County-wide lodging tax
The Lake County Board of Commissioners have been pursuing the implementation of a countywide 4% lodging tax. The proposed 4% tax would be dedicated in two ways: 3% would go to funding countywide marketing campaigns, while 1% would go back directly to the communities to fund festivals and events.
Although the proposed 4% tax was approved by legislators, a few more steps are needed until a local ordinance is passed.
County Administrator Matt Huddleston proposed two public meetings regarding the tax: Nov. 14 at 6 p.m. at the Lake County Highway Garage and Nov. 21 at 6 p.m. in Fall Lake, likely at the town hall.
The official public hearing for the tax, pending the public meetings, is set for the county board action meeting Dec. 3 in the Split Rock Room at the Lake County Service Center.
The public is invited to the meetings and hearing to receive more information, ask questions and provide feedback regarding the lodging tax. If the tax is passed by the board, it is expected to be implemented by April 1.
Superior Hiking Trail parking
During the Committee of the Whole meeting in Little Marais on Sept. 17, several residents addressed the board with concerns about the Superior Hiking Trail parking lot on County Road 5. Whenever there have been large events on the trail or heavy use weekends throughout the summer, residents reported several vehicles parking along both sides of the road causing low visibility and safety concerns.
According to Huddleston, representatives from the county met with Superior Hiking Trail Association members on-site and reviewed a plan to create a large parking lot that would address the board's and public's concerns.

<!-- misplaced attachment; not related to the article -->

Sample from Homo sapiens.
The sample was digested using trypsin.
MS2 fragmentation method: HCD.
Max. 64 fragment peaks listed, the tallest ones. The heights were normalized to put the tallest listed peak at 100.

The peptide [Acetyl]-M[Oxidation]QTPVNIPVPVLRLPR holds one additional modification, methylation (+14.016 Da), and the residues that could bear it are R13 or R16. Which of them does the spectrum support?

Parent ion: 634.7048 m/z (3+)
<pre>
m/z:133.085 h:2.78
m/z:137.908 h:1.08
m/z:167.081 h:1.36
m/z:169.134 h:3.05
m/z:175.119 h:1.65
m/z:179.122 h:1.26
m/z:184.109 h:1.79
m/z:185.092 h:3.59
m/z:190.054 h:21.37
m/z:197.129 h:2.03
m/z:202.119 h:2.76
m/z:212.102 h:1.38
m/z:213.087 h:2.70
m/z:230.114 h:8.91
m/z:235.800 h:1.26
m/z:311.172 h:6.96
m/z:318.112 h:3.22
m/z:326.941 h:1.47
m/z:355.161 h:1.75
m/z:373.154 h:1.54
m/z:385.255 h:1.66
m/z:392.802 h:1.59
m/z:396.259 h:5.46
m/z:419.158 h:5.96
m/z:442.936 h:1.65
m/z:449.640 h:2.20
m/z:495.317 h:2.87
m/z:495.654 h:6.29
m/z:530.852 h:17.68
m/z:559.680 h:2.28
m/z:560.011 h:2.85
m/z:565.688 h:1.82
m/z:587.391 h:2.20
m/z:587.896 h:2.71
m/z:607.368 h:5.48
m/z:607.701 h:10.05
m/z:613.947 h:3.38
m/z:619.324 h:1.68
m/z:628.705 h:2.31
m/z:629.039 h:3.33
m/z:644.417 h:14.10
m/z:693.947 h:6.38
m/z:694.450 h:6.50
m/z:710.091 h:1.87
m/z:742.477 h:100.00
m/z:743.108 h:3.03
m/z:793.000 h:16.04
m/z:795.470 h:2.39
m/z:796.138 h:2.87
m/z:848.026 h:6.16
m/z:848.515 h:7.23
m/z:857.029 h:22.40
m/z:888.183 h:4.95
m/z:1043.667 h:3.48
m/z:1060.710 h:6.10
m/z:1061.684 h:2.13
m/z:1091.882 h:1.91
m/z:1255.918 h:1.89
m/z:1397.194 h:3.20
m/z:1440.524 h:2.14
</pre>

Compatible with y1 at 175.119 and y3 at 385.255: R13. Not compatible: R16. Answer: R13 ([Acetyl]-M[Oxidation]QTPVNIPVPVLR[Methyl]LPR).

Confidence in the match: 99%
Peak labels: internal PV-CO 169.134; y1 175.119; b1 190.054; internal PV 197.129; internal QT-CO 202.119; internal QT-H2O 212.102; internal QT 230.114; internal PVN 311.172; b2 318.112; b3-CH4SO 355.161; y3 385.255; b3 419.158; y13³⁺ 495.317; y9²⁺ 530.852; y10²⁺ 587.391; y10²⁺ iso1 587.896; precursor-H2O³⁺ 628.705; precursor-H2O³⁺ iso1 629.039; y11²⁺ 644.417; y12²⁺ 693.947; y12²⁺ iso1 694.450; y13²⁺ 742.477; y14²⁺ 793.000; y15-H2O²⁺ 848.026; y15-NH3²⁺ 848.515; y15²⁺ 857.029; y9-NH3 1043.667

Because the land bordering the lot is state school trust land, the expansion requires permission from the Minnesota Department of Natural Resources, which Huddleston reports is underway. The SHTA has a goal to complete the project by fall of 2020.
Thye-Blatnik Boundary Waters Appraisal
In June, the Forest Service told the county it would receive a 53% reduction in Thye-Blatnik Act-authorized payments in-lieu-of-taxes due to a reappraisal of the BWCAW, which will mean $1.3 million in PILT revenue annually.
The estimated difference could cause the county to have to raise the levy by 12.6% to make up the lost revenue.
In September, the county met with the Forest Service appraisers and made a case for a reappraisal or reconsideration, along with St. Louis and Cook counties. Since then there hasn't been much news from the Forest Service, but the counties are sending a letter to the Department of Agriculture regarding the issue. The Secretary of Agriculture has the oversight on the appraisal.
The board is also planning on reaching out to U.S. Sen. Pete Stauber to see if they can get support from his office as well, while still waiting on the final decision from the Forest Service.